so many salvias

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recently introduced Salvia ‘Amethyst Lips’ —
similar to the red and white bicolor ‘Hot Lips’
photo from UK Hardy’s Cottage Garden Plants

I love the buzz of excitement of trying out new plants. In my garden, a good share of the newcomers always seems to include a few salvias, which isn’t surprising considering these multivarious members of the mint family number almost a thousand species.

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variegated Salvia leucantha ‘Neder’
photo from Plant Delights Nursery

If you say, “I love roses,” or “I collect agaves,” most of us generally know what you’re talking about. But to state, “I’m mad for salvias” is being vague to the point of meaninglessness.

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meadow sage at Chicago’s Lurie Garden
photo from The Cultural Landscape Foundation

Do you mean the Salvia nemerosa and sylvestris meadow sages prominent in Oudolfian prairie sweeps?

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Salvia apiana
photo from Annie’s Annuals & Perennials

Or maybe you’re talking about salvias much more suitable for Southern California’s summer-dry climate, the California native sages, those gorgeously aromatic shrubby kinds that bloom mainly in spring. Oh, wait, I know! You’re talking about those ubiquitous summer annual types that come in fire-engine red (Salvia coccinea) or deep navy blue (Salvia farinacea) — oh, sorry, not your taste? Of course not! No offense intended. How about something wilder, like the Autumn Sage, the southwestern U.S. Salvia greggii? No? Bigger? Shrubbier? More shade tolerant? Possibly the Mountain Sage, Salvia microphylla? No? Hmmm, okay, now I’ve got it — you must be talking about the fall-blooming subtropical salvias from Mexico for frost-free gardens. Are we on the same page now? Not yet? With almost 500 species in the New World and over 300 species from the Mediterranean and Central and Eastern Asia, it’s no wonder we can’t agree on what we mean by garden salvias. And here in Southern California a few subtropical kinds render summer almost irrelevant by blooming in fall and into winter (see list here).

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One of the many subtropical salvias that bloom fall and winter in Southern California. I keep referring to this year-old Salvia mexicana bought locally as ‘Limelight,’ which is what it was labeled, but it is emphatically not ‘Limelight’ — the bracts are much too dark.
the real Salvia mexicana ‘Limelight’ in my garden several years ago with chartreuse bracts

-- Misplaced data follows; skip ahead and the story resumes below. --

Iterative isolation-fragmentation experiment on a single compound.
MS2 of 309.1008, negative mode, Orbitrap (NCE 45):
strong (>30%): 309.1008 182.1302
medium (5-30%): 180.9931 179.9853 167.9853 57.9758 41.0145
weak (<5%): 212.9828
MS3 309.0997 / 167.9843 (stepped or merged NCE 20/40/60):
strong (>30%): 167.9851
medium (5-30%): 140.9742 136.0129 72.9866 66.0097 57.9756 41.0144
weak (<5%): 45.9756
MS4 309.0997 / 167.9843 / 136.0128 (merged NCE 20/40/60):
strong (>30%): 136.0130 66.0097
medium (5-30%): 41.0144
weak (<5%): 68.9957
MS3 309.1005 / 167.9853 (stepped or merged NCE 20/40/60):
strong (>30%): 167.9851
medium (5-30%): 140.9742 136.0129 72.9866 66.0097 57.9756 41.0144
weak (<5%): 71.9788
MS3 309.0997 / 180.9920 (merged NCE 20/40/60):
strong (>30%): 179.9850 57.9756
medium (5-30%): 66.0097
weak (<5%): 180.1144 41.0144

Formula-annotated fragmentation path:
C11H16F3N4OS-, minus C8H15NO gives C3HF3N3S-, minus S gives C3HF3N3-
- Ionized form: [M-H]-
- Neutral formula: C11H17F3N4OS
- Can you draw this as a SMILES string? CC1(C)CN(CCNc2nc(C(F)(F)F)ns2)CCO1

Those lippy flowers may be instantly recognizable, but the diverse habits of growth, cultural requirements, hardiness, and season of bloom are all over the map.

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Salvia argentea
photo from Annie’s Annuals & Perennials

There are even salvias to grow just for the leaves, like the silver, furry, scalloped leaves of Salvia argentea, or the rumpled, corrugated basal leaves of the biennial clary sage, Salvia sclarea, neither of which ever seem ecstatic to be alive in zone 10. Salvia verticillata is good in leaf and flower but not a fan of a mild winter.

Probably my favorite herbaceous species, Salvia verticillata ‘Purple Rain’ had a good summer in 2010 but doesn’t like mild winters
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we typically think of salvias as requiring full sun, but Salvia koyamae from Japan is a woodland sage
photo from Plant Delights Nursery

I think that’s what piques my interest most about salvias. The genus is bursting with good garden plant potential, and I’m sure there has to be one I’ve yet to discover that is the perfect salvia for my small zone 10 garden and pollinator friends — because they are pollinator plants par excellence. If you want to get up close and friendly with hummingbirds, plant salvias. But so far, if you asked me to recommend salvias for a small zone 10 garden, to be on the safe side, I’d still suggest old standbys like Salvia chiapensis, the bog sage Salvia uliginosa, and the hybrid ‘Waverly.’ And that’s after years of trialing countless kinds. Expansive, floppy growth habits and water needs eliminate a lot of salvias for my small dryish garden, and the perennials are problematic in zone 10 mild winters. Off and on I grow a few subtropicals in containers to manage their water needs, when I feel up to wrangling with their eventual size and cutback requirements. Lately I’ve been trialing more of the greggii and microphylla hybrids, my Goldilocks answer for a small, dryish garden.

old standby ‘Waverly’ in 2011
‘Phyllis’ Fancy’ is similar but taller with larger leaves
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Salvia microphylla ‘Big Pink’ from Waterwise Botanicals.
Naturally occurring or otherwise, hybrids between microphylla and greggii are known as Jame Sage, or Salvia x jamensis, named after the village of Jame in Northern Mexico

A couple new oddities I just picked up recently show some interesting potential. In the case of Salvia microphylla ‘Big Pink,’ from Waterwise Botanicals, the appeal was its graceful habit of growth and the largish leaves.